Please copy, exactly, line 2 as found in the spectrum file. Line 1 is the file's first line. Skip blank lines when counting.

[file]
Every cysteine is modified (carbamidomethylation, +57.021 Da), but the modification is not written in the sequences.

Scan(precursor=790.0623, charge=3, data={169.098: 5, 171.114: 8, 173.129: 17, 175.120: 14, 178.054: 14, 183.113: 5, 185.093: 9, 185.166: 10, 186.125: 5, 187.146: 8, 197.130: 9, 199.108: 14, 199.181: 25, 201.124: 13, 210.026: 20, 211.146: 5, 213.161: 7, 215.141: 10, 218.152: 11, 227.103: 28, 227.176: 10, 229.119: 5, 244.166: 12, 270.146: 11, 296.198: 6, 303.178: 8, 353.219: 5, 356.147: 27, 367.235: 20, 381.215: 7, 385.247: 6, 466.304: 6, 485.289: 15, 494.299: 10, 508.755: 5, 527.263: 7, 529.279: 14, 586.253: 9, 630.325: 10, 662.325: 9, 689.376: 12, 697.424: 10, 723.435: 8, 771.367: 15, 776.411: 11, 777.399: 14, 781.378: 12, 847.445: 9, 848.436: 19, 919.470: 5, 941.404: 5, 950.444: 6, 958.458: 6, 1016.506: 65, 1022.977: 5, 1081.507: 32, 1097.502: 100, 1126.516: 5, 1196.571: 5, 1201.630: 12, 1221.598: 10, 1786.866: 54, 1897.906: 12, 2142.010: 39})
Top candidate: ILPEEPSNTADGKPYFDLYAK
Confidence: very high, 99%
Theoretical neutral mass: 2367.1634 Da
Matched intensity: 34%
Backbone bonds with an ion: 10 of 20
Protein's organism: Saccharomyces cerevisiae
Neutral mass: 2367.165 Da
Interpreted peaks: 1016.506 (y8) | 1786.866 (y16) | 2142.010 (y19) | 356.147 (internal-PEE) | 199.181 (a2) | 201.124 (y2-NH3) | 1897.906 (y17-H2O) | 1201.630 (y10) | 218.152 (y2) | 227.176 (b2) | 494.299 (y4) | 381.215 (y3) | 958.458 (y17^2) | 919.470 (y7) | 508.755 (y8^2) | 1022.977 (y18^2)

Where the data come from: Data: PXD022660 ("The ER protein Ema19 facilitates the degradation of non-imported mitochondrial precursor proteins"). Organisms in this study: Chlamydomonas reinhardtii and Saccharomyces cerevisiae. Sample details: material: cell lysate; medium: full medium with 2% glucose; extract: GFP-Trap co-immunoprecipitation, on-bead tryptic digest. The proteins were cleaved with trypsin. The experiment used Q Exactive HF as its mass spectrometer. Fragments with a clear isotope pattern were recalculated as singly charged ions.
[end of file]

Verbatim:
Scan(precursor=790.0623, charge=3, data={169.098: 5, 171.114: 8, 173.129: 17, 175.120: 14, 178.054: 14, 183.113: 5, 185.093: 9, 185.166: 10, 186.125: 5, 187.146: 8, 197.130: 9, 199.108: 14, 199.181: 25, 201.124: 13, 210.026: 20, 211.146: 5, 213.161: 7, 215.141: 10, 218.152: 11, 227.103: 28, 227.176: 10, 229.119: 5, 244.166: 12, 270.146: 11, 296.198: 6, 303.178: 8, 353.219: 5, 356.147: 27, 367.235: 20, 381.215: 7, 385.247: 6, 466.304: 6, 485.289: 15, 494.299: 10, 508.755: 5, 527.263: 7, 529.279: 14, 586.253: 9, 630.325: 10, 662.325: 9, 689.376: 12, 697.424: 10, 723.435: 8, 771.367: 15, 776.411: 11, 777.399: 14, 781.378: 12, 847.445: 9, 848.436: 19, 919.470: 5, 941.404: 5, 950.444: 6, 958.458: 6, 1016.506: 65, 1022.977: 5, 1081.507: 32, 1097.502: 100, 1126.516: 5, 1196.571: 5, 1201.630: 12, 1221.598: 10, 1786.866: 54, 1897.906: 12, 2142.010: 39})